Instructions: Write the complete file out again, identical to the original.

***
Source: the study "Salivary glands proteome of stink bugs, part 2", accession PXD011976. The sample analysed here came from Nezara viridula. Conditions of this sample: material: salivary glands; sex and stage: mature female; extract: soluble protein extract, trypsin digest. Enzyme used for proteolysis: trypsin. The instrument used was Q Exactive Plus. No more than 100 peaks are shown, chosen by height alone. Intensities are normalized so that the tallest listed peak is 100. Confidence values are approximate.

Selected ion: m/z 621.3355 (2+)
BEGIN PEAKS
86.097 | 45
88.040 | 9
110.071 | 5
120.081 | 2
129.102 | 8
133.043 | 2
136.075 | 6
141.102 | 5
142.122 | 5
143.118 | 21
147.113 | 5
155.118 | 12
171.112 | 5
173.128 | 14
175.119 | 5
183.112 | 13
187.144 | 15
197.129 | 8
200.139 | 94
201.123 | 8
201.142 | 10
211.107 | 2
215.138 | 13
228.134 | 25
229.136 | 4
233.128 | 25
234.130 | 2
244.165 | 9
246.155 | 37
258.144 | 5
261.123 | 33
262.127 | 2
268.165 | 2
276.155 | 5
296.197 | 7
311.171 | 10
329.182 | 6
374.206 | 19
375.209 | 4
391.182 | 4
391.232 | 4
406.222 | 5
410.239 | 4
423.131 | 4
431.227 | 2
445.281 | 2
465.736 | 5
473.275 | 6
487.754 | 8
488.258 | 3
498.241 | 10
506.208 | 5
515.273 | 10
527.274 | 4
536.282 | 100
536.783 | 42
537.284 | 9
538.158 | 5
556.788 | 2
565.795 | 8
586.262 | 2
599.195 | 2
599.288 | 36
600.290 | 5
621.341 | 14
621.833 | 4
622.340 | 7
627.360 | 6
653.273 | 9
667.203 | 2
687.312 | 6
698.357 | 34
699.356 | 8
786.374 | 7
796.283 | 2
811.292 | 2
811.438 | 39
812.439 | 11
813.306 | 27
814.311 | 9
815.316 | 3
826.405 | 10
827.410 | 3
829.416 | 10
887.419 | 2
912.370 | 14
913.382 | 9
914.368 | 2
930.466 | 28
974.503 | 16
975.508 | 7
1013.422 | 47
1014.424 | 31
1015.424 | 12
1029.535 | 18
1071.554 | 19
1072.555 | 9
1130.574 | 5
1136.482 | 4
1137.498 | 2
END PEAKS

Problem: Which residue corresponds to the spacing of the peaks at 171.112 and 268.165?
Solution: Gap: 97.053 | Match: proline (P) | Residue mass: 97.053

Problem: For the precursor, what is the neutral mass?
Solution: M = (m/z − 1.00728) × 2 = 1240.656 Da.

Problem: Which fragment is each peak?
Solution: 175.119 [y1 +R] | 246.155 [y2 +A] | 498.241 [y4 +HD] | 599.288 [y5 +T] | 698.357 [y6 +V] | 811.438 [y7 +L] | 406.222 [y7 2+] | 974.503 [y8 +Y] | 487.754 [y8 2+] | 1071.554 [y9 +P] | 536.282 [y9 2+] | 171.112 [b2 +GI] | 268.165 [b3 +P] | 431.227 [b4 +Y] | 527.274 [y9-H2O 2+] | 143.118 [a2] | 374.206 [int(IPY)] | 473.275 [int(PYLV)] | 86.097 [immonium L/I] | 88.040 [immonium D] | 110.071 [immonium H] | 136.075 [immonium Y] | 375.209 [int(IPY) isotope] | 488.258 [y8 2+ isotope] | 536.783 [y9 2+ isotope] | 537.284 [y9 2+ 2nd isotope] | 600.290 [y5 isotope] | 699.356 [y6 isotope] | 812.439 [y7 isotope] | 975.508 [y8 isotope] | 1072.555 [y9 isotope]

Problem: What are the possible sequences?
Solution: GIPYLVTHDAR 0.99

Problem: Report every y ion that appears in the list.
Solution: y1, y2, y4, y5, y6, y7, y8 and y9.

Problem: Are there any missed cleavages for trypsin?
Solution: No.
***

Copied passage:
Source: the study "Salivary glands proteome of stink bugs, part 2", accession PXD011976. The sample analysed here came from Nezara viridula. Conditions of this sample: material: salivary glands; sex and stage: mature female; extract: soluble protein extract, trypsin digest. Enzyme used for proteolysis: trypsin. The instrument used was Q Exactive Plus. No more than 100 peaks are shown, chosen by height alone. Intensities are normalized so that the tallest listed peak is 100. Confidence values are approximate.

Selected ion: m/z 621.3355 (2+)
BEGIN PEAKS
86.097 | 45
88.040 | 9
110.071 | 5
120.081 | 2
129.102 | 8
133.043 | 2
136.075 | 6
141.102 | 5
142.122 | 5
143.118 | 21
147.113 | 5
155.118 | 12
171.112 | 5
173.128 | 14
175.119 | 5
183.112 | 13
187.144 | 15
197.129 | 8
200.139 | 94
201.123 | 8
201.142 | 10
211.107 | 2
215.138 | 13
228.134 | 25
229.136 | 4
233.128 | 25
234.130 | 2
244.165 | 9
246.155 | 37
258.144 | 5
261.123 | 33
262.127 | 2
268.165 | 2
276.155 | 5
296.197 | 7
311.171 | 10
329.182 | 6
374.206 | 19
375.209 | 4
391.182 | 4
391.232 | 4
406.222 | 5
410.239 | 4
423.131 | 4
431.227 | 2
445.281 | 2
465.736 | 5
473.275 | 6
487.754 | 8
488.258 | 3
498.241 | 10
506.208 | 5
515.273 | 10
527.274 | 4
536.282 | 100
536.783 | 42
537.284 | 9
538.158 | 5
556.788 | 2
565.795 | 8
586.262 | 2
599.195 | 2
599.288 | 36
600.290 | 5
621.341 | 14
621.833 | 4
622.340 | 7
627.360 | 6
653.273 | 9
667.203 | 2
687.312 | 6
698.357 | 34
699.356 | 8
786.374 | 7
796.283 | 2
811.292 | 2
811.438 | 39
812.439 | 11
813.306 | 27
814.311 | 9
815.316 | 3
826.405 | 10
827.410 | 3
829.416 | 10
887.419 | 2
912.370 | 14
913.382 | 9
914.368 | 2
930.466 | 28
974.503 | 16
975.508 | 7
1013.422 | 47
1014.424 | 31
1015.424 | 12
1029.535 | 18
1071.554 | 19
1072.555 | 9
1130.574 | 5
1136.482 | 4
1137.498 | 2
END PEAKS

Problem: Which residue corresponds to the spacing of the peaks at 171.112 and 268.165?
Solution: Gap: 97.053 | Match: proline (P) | Residue mass: 97.053

Problem: For the precursor, what is the neutral mass?
Solution: M = (m/z − 1.00728) × 2 = 1240.656 Da.

Problem: Which fragment is each peak?
Solution: 175.119 [y1 +R] | 246.155 [y2 +A] | 498.241 [y4 +HD] | 599.288 [y5 +T] | 698.357 [y6 +V] | 811.438 [y7 +L] | 406.222 [y7 2+] | 974.503 [y8 +Y] | 487.754 [y8 2+] | 1071.554 [y9 +P] | 536.282 [y9 2+] | 171.112 [b2 +GI] | 268.165 [b3 +P] | 431.227 [b4 +Y] | 527.274 [y9-H2O 2+] | 143.118 [a2] | 374.206 [int(IPY)] | 473.275 [int(PYLV)] | 86.097 [immonium L/I] | 88.040 [immonium D] | 110.071 [immonium H] | 136.075 [immonium Y] | 375.209 [int(IPY) isotope] | 488.258 [y8 2+ isotope] | 536.783 [y9 2+ isotope] | 537.284 [y9 2+ 2nd isotope] | 600.290 [y5 isotope] | 699.356 [y6 isotope] | 812.439 [y7 isotope] | 975.508 [y8 isotope] | 1072.555 [y9 isotope]

Problem: What are the possible sequences?
Solution: GIPYLVTHDAR 0.99

Problem: Report every y ion that appears in the list.
Solution: y1, y2, y4, y5, y6, y7, y8 and y9.

Problem: Are there any missed cleavages for trypsin?
Solution: No.